So what do you think, readers? Any of these guys have a shot? Who has the best shot?

Coming Saturday: Under-30 players who have laid a foundation
Sunday: "Asterisk" guys with Hall-type resumes
Monday: 2012 Hall of Fame inductee(s) announced
Monday: Looking ahead at the 2013 first-year eligibles
Monday: Looking at the '14, '15 and '16 first-year eligibles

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Posted on: December 16, 2011 7:39 am
Edited on: December 16, 2011 7:41 am
 

HomegrownTeam: Los Angeles Dodgers



By Matt Snyder

What if players were only permitted to stay with the team that originally made them a professional? No trades, no Rule-5 Draft, no minor or major league free agency ... once you are a professional baseball player, you stay in that organization. This series shows how all 30 teams would look. We give you: Homegrown teams. To view the schedule/past entries of this feature, click here.

Do the Dodgers do well in drafts and international signings? The answer is a resounding yes. What they do with those players could certainly be questioned, but as far as building a foundation, few have been better in recent years. See below.

Lineup

1. Dee Gordon, SS
2. Shane Victorino, RF
3. Matt Kemp, LF
4. Paul Konerko, 1B
5. Adrian Beltre, 3B
6. Carlos Santana, C
7. Franklin Gutierrez, CF
8. Miguel Cairo, 2B

Starting Rotation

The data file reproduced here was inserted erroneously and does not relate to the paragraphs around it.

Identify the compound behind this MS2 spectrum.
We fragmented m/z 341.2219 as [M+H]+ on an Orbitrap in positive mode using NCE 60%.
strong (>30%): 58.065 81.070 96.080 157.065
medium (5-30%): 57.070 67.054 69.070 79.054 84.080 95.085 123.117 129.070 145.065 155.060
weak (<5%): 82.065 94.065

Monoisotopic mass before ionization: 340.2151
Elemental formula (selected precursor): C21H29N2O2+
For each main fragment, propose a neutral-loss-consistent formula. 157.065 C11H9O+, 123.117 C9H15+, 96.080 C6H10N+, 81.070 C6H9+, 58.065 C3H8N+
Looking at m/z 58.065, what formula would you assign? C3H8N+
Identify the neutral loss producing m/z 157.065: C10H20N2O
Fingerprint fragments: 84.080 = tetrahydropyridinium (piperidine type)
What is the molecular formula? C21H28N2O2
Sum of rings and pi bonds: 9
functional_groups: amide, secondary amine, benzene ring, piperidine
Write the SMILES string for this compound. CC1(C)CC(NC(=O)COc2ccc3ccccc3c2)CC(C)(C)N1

1. Clayton Kershaw
2. Edwin Jackson
3. Ted Lilly
4. Hiroki Kuroda
5. Chad Billingsley

If you don't like us using Kuroda -- some commenters have disagreed with including guys who were professional players in Japan in this series -- you can slide in James McDonald or the youngster Rubby De La Rosa.

Bullpen

Closer - Joakim Soria
Set up - Javy Guerra, Joel Hanrahan, Kenley Jansen, Takashi Saito, Jonathan Broxton, Pedro Feliciano, Cory Wade
Long - McDonald

Notable Bench Players

Russell Martin, Henry Blanco, James Loney, Blake DeWitt, Trayvon Robinson, Jerry Sands, Alex Cora

What's Good?

Spoiler Alert: This section is going to be much longer than "what's not." How about starting with the offensive firepower Victorino, Kemp, Konerko, Beltre and Santana bring in the 2-6 spots of the order? That is sick. Gordon has good potential and Gutierrez was a decent hitter before his stomach issues derailed him a few years ago. The starting rotation is good, deep, has a good lefty-righty mix and a true ace sitting at the top. The bullpen is so deep it's unimaginable. It's not as great as the Yankees' bullpen (Clippard-Robertson-Axford-Rivera) in this exercise, but this is definitely an elite unit. The bench is pretty damn good, too. Best of all, though, how about the defensive range? Gutierrez was widely considered the best center fielder in baseball before his stomach woes. Victorino is a three-time Gold Glover while he lost out to Kemp this season. I decided to shift Kemp to left because Victorino has a cannon that is an asset in right. Not that Kemp can't throw. This would be one insane defensive outfield. Beltre is the best defensive third baseman in baseball, too. That's a lot of help for an already-good pitching staff.